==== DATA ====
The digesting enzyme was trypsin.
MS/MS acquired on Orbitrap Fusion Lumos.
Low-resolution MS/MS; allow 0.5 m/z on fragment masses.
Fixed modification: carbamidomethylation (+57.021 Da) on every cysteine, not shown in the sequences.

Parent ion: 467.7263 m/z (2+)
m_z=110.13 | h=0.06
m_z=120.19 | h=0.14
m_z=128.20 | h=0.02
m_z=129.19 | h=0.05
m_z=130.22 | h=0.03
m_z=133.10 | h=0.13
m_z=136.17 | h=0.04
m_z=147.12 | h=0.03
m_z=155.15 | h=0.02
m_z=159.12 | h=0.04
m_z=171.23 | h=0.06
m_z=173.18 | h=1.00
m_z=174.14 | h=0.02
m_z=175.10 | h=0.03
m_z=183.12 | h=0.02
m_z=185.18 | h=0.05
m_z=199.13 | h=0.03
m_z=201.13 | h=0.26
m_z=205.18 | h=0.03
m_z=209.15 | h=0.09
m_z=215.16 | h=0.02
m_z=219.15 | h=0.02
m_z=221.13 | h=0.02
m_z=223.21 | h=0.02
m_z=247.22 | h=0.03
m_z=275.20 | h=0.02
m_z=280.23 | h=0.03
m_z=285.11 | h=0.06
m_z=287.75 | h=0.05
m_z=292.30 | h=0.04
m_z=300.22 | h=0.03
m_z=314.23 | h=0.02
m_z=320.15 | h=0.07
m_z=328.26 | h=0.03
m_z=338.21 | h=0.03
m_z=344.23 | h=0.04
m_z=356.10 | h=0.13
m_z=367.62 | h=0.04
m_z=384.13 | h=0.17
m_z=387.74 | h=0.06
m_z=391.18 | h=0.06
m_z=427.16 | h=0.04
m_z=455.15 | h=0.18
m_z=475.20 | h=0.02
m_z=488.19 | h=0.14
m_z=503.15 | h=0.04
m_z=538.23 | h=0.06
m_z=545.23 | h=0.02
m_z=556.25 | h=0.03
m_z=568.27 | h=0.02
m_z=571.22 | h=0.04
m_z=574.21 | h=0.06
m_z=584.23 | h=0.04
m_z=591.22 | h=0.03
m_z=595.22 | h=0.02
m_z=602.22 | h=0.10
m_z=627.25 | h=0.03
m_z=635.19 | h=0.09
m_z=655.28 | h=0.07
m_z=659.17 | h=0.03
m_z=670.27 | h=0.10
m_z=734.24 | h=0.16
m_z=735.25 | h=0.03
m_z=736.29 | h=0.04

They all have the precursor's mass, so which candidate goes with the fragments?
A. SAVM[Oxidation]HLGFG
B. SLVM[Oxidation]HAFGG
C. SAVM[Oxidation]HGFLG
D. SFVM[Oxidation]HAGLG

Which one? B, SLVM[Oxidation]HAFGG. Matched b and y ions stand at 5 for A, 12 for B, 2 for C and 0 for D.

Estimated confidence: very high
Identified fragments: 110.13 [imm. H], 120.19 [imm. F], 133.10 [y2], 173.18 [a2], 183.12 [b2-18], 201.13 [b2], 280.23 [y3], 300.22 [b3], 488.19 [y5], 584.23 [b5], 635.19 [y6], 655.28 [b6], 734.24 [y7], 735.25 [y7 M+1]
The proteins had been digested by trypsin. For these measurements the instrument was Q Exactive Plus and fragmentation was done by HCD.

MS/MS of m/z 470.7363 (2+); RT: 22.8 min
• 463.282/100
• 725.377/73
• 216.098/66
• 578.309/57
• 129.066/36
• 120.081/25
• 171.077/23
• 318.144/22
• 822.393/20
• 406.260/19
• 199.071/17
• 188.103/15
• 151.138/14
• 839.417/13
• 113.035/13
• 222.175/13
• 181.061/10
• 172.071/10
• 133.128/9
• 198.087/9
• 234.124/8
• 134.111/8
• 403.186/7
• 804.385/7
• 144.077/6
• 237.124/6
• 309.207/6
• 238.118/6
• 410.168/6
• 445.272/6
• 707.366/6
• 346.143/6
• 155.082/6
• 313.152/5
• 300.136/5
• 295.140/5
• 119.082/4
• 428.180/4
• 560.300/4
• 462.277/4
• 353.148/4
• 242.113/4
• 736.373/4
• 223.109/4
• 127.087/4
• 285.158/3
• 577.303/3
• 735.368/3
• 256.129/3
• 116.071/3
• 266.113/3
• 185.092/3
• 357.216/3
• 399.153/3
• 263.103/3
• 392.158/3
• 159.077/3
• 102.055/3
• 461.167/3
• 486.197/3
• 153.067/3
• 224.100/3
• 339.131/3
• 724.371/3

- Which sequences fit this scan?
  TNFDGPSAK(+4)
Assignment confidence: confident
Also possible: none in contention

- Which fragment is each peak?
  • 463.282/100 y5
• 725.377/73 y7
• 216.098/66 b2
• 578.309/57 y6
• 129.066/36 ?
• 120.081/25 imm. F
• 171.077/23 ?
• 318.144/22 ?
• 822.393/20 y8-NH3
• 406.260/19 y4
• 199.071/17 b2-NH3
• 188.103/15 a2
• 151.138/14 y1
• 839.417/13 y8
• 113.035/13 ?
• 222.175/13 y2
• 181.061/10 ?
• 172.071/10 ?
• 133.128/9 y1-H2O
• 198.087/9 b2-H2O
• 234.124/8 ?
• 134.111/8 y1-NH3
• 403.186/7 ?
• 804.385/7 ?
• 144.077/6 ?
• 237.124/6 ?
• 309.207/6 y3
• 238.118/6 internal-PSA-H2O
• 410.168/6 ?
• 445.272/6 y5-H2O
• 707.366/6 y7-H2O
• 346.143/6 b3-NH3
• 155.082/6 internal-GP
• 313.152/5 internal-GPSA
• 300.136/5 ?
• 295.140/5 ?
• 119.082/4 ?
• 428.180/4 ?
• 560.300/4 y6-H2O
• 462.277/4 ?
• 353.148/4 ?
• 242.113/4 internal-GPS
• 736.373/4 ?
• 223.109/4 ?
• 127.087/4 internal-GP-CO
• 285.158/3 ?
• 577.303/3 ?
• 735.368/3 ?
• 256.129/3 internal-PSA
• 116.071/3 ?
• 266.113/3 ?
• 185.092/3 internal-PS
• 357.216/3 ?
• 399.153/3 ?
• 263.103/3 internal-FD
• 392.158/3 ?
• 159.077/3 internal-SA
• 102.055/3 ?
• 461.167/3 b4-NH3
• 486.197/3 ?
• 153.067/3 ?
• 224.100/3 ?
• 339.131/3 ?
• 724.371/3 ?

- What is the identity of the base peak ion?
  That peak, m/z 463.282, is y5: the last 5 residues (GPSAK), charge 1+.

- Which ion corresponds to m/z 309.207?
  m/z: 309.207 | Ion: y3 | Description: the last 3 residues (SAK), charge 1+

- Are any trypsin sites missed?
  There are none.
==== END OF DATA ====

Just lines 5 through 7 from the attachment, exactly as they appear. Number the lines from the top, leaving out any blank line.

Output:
Parent ion: 467.7263 m/z (2+)
m_z=110.13 | h=0.06
m_z=120.19 | h=0.14